As I was walking down the walking path at River Legacy park I turned to look behind me to see if there were walkers or cyclist and noticed this Coyote trotting about 25-30 ft. behind me. As I stopped she/he stopped and I snapped a cpl photo's. I watched her for a cpl minutes just watching me before a group of walkers came around the corner with a cyclist. The walkers stopped as they saw me taking photo's as the cyclist just zoomed right on by scaring off the Coyote. I walked into the woods that she/he had ran into to see if I could get a few more photo's with no success. I returned back to the path and continued on the opposite direction of which the Coyote was last seen. I walked another 2 1/2 to 3 miles and decided to jump trail and breach a small opening thru the tress as I had heard a Hawk and wanted to see if I could get a cpl photo's. As I breached the the trees and stepped out into the opening I looked to my left and there about 15 ft away was this beautiful Coyote that was what seemed to be following me before. I snapped a few photo's as I talked sweet to her/him and she just laid down in the tall grass and posed for me a while. After about 45 minutes she/he got up and started towards me in a slow and unconcerned way as I continued to snap photo's and talk to her/him. She came within about 4 ft of me and smelled me and and looked out over the open field as if to see if there was something to eat and sat down right in front of me. The eye contact we were having was absolutely surreal and I just couldn't grasp why or how this moment was happening. For a little over 2 hours I sat talking and taking pictures of this absolutely beautiful creature and there was never at any moment any fear or aggression in the time of our encounter before I ran out of time and had to leave. I said my farewells to her/him and thanked her/him for being such an astonishing model and departed with a glow about me that is still with me today. What an incredible experience I had just had!!!!!!!!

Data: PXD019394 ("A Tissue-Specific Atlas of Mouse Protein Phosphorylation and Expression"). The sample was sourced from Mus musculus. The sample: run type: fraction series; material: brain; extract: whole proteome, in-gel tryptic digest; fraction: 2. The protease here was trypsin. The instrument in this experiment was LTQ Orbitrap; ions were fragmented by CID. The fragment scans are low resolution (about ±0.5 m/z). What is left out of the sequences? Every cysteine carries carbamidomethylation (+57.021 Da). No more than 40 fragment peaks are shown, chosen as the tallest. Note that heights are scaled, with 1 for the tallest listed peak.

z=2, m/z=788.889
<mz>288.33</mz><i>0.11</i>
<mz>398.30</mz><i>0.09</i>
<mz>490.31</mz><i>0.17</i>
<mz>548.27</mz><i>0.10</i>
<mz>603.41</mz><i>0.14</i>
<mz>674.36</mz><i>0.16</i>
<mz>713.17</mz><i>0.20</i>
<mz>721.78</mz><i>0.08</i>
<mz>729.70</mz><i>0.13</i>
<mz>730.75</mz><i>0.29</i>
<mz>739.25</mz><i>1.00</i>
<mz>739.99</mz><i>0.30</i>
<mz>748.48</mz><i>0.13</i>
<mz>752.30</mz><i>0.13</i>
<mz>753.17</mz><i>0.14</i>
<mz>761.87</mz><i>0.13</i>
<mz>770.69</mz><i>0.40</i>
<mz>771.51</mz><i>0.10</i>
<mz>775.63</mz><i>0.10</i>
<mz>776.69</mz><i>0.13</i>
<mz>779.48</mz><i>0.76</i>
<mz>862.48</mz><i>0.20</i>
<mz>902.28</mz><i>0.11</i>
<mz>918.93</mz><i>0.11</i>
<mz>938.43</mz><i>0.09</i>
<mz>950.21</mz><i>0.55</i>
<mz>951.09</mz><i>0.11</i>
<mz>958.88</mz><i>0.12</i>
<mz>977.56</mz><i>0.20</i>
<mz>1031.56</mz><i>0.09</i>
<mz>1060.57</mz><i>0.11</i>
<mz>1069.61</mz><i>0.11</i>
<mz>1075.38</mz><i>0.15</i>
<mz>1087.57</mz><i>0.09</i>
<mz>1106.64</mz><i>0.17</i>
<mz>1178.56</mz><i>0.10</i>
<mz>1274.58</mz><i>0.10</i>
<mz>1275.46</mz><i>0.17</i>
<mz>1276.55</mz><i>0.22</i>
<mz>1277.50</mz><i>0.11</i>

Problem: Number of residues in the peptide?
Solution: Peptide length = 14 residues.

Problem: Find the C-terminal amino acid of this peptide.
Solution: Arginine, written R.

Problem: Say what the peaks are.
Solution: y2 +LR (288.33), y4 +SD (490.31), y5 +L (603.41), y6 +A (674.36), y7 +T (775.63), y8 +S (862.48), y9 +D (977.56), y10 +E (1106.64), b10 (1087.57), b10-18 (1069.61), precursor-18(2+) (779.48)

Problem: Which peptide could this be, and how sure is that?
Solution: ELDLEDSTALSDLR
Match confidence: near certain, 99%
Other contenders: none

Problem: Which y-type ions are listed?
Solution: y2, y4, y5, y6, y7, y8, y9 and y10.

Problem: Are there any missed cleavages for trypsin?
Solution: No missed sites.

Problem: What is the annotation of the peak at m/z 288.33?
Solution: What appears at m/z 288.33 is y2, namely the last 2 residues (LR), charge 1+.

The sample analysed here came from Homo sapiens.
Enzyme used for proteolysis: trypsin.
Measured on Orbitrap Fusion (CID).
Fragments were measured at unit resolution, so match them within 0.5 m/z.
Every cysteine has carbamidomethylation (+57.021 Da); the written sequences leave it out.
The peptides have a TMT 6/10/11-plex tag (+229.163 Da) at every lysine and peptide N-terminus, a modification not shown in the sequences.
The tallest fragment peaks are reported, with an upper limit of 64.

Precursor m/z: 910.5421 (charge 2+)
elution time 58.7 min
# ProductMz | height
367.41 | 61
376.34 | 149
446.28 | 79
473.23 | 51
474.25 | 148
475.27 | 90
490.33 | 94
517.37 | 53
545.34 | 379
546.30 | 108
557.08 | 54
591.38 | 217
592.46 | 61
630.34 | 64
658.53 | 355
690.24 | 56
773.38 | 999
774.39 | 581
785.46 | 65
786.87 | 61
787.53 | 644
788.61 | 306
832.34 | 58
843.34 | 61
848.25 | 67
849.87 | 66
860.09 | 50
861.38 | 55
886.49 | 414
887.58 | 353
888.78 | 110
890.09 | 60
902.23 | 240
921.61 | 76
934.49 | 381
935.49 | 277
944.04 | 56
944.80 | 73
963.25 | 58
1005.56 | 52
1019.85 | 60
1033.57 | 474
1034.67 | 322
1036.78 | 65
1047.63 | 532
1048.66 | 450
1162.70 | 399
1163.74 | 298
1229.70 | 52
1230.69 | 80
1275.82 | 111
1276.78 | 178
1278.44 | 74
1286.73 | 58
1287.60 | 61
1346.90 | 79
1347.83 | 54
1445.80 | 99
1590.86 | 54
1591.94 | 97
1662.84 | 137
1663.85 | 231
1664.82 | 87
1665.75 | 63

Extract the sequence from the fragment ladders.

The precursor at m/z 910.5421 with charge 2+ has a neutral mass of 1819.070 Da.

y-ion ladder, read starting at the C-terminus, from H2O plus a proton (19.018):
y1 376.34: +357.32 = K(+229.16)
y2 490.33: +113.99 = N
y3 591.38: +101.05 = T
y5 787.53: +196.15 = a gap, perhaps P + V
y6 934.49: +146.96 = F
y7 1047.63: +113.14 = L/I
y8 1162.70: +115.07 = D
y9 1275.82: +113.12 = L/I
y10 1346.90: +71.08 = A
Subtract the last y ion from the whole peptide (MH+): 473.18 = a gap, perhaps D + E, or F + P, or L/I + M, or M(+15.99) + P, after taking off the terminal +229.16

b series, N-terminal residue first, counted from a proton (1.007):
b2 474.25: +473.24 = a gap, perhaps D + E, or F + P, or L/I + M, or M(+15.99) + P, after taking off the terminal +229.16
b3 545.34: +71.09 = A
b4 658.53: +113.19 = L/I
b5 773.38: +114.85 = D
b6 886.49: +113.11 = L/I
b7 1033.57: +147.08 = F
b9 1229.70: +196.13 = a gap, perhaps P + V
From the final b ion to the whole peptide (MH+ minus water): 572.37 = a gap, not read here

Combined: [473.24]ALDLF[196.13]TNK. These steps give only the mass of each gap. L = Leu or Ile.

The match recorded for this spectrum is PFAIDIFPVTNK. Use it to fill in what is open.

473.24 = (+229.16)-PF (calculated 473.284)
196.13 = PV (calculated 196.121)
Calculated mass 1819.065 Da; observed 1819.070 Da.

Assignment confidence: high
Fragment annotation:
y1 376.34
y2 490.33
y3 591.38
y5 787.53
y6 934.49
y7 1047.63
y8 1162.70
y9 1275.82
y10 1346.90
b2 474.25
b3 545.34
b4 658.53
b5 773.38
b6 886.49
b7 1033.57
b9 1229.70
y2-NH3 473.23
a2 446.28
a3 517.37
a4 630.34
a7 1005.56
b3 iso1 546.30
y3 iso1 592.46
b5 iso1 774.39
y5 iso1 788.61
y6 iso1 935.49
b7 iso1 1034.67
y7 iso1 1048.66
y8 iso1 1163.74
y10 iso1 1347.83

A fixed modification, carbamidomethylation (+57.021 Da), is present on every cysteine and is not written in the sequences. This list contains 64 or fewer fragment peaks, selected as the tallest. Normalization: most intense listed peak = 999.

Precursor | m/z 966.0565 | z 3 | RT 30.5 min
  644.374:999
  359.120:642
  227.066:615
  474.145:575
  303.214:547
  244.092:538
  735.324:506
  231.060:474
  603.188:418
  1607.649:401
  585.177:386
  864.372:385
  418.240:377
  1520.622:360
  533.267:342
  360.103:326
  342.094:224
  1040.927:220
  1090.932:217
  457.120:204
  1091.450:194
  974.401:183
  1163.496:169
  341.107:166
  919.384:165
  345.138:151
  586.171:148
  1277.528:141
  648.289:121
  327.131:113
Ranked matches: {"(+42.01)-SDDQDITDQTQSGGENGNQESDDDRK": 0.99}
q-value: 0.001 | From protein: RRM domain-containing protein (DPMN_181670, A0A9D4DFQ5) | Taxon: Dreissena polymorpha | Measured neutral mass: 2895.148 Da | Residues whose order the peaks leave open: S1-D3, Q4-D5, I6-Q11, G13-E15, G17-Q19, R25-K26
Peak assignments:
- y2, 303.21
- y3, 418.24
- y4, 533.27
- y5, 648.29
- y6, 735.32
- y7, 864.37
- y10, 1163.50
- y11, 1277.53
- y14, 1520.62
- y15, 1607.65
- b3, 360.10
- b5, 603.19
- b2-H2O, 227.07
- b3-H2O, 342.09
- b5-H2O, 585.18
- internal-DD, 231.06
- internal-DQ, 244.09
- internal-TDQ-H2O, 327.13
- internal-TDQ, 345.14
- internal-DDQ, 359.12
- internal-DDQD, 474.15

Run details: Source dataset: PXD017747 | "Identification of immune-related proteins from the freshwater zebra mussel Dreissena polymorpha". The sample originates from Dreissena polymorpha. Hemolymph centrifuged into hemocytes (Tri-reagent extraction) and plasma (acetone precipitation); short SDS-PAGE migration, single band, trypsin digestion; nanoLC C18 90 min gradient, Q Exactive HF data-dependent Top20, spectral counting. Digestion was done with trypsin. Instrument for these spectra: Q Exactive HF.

Local common name: Chinese privet. Family = Oleaceae. Found just one near south entrance. Told from L. quihoui by leaves that are cuneate at base. TX Invader.
Local common names: Hercules’-club, Prickly ash, Toothache tree. Rutaceae. Several in meadow. Host plant of swallowtail butterflies.
Brief description of what you observed
Two full grown bobcats walking together at 9am on Jan 16, 2015. I scared them out of the tall grass north of the paved trail. They ran southwest, over the paved trail and into the forested area. Multiple bobcat and coyote tracks seen in the sandy field to the north. (Lake Viridian area).
Video of beaver had been posted in this same area few weeks ago. Saw multiple trees clearly felled by beaver. This one was right on bank by trail.
Showing just why they are called red bellied. Not greatest photo. Was very windy and he was doing all kinds of acrobatics to get whatever food he was after.
At first I thought it was a caterpillar or an asp. Then maybe a gall. But I really just can't figure it out. Is it just a bud for the tree?
I think... Not sure if there are various species of decollate snails in Texas...
Saw about 10 armadillos today! If you come to TX and want to see armadillos, go to River Legacy Park! :)